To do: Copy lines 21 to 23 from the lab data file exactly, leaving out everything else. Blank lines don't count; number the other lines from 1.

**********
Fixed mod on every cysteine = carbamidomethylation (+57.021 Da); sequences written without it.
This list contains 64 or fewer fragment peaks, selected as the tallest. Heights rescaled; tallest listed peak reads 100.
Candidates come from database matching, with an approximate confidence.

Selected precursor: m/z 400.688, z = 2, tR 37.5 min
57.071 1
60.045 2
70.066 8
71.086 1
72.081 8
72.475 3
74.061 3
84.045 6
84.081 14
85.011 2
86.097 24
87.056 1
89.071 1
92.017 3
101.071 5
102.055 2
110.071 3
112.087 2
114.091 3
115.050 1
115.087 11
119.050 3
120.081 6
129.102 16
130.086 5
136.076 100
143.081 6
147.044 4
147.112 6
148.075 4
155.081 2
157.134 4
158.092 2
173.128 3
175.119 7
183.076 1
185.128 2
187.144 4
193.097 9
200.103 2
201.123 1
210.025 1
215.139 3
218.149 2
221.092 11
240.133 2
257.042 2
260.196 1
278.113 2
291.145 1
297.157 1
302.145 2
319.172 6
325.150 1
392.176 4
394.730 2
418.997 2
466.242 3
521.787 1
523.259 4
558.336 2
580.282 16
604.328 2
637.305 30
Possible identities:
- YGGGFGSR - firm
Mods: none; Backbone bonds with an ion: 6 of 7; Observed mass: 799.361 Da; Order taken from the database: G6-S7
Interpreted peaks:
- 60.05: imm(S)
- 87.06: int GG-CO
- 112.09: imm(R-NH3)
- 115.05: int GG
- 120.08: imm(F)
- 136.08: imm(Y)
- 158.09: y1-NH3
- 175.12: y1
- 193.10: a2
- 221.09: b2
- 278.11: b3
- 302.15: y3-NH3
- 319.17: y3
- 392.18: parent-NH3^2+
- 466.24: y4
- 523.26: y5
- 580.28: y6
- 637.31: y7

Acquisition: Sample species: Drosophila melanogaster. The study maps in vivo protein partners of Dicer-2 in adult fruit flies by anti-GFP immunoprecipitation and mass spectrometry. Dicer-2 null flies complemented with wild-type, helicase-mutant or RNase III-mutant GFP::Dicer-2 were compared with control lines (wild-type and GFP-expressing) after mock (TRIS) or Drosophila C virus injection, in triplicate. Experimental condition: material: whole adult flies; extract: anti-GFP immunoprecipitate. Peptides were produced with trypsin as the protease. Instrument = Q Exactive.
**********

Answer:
110.071 3
112.087 2
114.091 3